Fuel poverty calculator - updated and still going strong ...
20 November 2018
A reminder that our fuel poverty calculator has been updated and continues to be a great tool for determining whether an individual household is in fuel poverty.
We used to ask people to request it by email in for it - in part because we were curious to know whether the users were from local authorities, or charities or whatever. But we are now making it freely available to download.
The calculator works with both the '10% definition' of fuel poverty (according to which fuel poverty is officially measured in Wales, Scotland and Northern Ireland) and the 'Low Income High Costs' definition as used in England since 2013.
Dr Toby Bridgeman developed the calculator. "It's been used by councils, housing associations, energy charities and community groups to help target services to support fuel poor residents," he said. "Feedback from users has been extremely positive."
There are three elements to download:
- The Calculator itself (Microsoft Excel Macro-Enabled Worksheet)
- A document explaining how to enable macros in Excel 2007 (which you might need to do to use the calculator)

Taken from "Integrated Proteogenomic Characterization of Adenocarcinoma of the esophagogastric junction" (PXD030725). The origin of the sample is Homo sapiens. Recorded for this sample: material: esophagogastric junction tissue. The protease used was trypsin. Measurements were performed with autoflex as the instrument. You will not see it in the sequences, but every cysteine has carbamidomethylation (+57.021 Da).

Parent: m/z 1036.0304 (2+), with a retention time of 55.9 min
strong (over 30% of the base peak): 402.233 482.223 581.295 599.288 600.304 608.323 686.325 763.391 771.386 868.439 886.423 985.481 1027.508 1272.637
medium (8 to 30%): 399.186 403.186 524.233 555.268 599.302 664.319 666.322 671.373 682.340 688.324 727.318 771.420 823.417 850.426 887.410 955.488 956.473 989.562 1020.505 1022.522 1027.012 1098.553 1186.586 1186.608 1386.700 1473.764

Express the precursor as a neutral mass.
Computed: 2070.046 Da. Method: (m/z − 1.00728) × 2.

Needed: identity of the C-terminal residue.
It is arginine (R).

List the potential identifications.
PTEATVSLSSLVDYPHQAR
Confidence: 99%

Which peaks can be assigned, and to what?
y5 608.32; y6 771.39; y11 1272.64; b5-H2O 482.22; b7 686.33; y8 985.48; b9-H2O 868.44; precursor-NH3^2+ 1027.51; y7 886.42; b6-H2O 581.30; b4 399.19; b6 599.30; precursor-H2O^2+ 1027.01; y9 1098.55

- An introduction to using the tool
Please note that the ‘net income’ part of the calculation is quite involved, so there is an extra sheet on the Data Collection Form which takes you through this calculation step-by-step.
This tool was last updated in September 2018 to include the latest available thresholds (EHS 2016) and the equivalisation factors. Please be aware that these will be updated again every year around September.
Please be aware that to accurately determine whether a household is in fuel poverty, this tool requires you to enter fuel costs from an energy assessment and the household income in order for it to calculate fuel poverty correctly (see info in the spreadsheet). Without this information, the tool results should merely been seen as indicative.
Furthermore, the attached version also includes the fuel poverty gap (where a household is deemed to be in fuel poverty) which gives a good indication of how significant a households fuel poverty situation might be.
Please get back to us with any feedback you have on how it is to use (including any suggested improvements with regards how the tool functions, and additions which you think would make the tool more helpful for your work).